The story is narrated in the third person, but there are no scenes in which Margaret is not present and the reader follows Margaret’s subjectivity throughout. The reader has access to Margaret’s thoughts, but the minds of the other characters are kept closed except for what the reader can infer from their reactions and behaviour. The story begins when school-friends Margaret and Carla arrive at Carla’s home, where Margaret is to spend the summer months, and together Margaret and Carla explore the seemingly endless rooms. Carla speaks of the time when her brother will visit and when Paul and the captain arrive, the reader is led to believe that Paul is Carla’s brother. However, when the time comes for the men to depart, the reader discovers that it is the captain who is Carla’s brother. Neither Paul nor great-aunt Margaret in the tower have ever been present, and the very nature of their existence is brought into question.

800px-John_Henry_Dearle_for_Morris_&_Co._-_Tapestry-_Greenery_-_Google_Art_Project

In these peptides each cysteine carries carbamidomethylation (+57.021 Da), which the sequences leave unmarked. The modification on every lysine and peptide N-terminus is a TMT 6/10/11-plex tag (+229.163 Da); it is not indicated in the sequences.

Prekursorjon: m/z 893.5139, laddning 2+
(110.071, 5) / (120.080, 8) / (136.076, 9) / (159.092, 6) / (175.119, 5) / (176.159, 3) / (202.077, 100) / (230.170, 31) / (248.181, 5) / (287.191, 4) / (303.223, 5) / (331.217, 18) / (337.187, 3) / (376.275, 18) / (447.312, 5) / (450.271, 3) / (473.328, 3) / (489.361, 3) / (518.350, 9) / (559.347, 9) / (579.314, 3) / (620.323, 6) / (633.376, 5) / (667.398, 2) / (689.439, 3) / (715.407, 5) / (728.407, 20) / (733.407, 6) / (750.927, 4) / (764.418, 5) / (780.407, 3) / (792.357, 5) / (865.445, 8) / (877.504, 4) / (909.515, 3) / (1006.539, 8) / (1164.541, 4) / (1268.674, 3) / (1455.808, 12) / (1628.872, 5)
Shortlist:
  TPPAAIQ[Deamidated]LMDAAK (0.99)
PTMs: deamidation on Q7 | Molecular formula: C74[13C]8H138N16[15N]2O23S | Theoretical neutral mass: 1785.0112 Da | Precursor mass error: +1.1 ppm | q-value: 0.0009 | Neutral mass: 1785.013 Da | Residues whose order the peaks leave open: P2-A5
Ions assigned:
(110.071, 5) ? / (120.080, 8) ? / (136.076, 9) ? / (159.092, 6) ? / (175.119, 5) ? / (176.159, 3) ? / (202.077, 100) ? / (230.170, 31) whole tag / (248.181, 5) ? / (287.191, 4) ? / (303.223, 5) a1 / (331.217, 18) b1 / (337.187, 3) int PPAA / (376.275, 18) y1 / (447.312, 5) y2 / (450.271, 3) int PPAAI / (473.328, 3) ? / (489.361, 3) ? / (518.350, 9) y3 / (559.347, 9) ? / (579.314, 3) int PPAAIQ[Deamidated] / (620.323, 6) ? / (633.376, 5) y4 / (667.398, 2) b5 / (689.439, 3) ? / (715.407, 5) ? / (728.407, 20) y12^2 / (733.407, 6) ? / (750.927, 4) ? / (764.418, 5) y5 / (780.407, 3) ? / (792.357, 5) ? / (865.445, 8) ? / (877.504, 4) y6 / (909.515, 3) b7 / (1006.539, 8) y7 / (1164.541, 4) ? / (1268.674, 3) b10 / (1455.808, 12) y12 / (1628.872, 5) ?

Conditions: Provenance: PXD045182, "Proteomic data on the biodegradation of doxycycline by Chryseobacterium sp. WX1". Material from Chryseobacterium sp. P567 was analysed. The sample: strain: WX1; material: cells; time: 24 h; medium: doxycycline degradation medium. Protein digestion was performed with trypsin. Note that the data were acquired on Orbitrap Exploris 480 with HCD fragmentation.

Plausible readings of the story within the context of the Gothic genre include the possibility that the main female character is the subject of a split personality, and that the house and its occupants represent different facets of just one fractured mentality. For example, Bowman’s ‘structuralist inquiry’ into the work of Victoria Holt asserts that the characters surrounding the Gothic heroine represent ‘projections of her inner ambivalences’ (Bowman, 1983: 69), and similarly, Punter and Byron suggest that the architecture in Gothic fiction embodies an externalisation of a character’s emotions (2004: 179). If the house and its characters represent aspects of Margaret’s unconscious self, it should be noted in addition that there exist at least five versions of the character ‘Margaret’, all of whom may or may not be the same person. Hattenhauer does not doubt that the great-aunt is an older version of Margaret, and suggests that ‘[w]hen the madwoman in the attic appears as Margaret’s double, the theme of Margaret trapped in the history of her disunity as a subject emerges’ (2003: 56). The various Margarets can be identified as follows. The first is Carla’s school-friend, the Margaret who has a mother and sisters, who is embroidering a pair of slippers for a friend and who has a home to send to for more clothes. This Margaret is referred to, but never seen in the narrative. The second is the Margaret who visits Carla at her home during the school summer holidays. The third is the Margaret whose face is depicted on the floor of the tile room, the Margaret who died for love. The fourth is the great-aunt, the Margaret in the tower, and the fifth is the image of Margaret that Mrs Rhodes is preparing to weave into her tapestry at the end of the story. The shared name should not be overlooked: Punter and Byron suggest that ‘repetitions of names…produces a doubling that repeatedly works against any sense of narrative division’ (2004: 213)2. According to contextual frame theory, the reader uses details provided in the text to construct a character, or an ‘entity representation’ (Emmott, 1997). The doubling provoked by the naming of the tiled image and the great-aunt prompts the reader to conflate the various Margarets into one entity representation. As Margaret’s growing fondness for Paul becomes evident, it becomes more likely that she will indeed turn out to be the Margaret who died for love, and whose tiled image now resides permanently in a tiled image of the tower. This conflation of the entity representation with a mosaic image rendered from chips of the very materials from which the house has been constructed provides a valuable clue as to the true nature of the house and its occupants, to which I shall return in due course.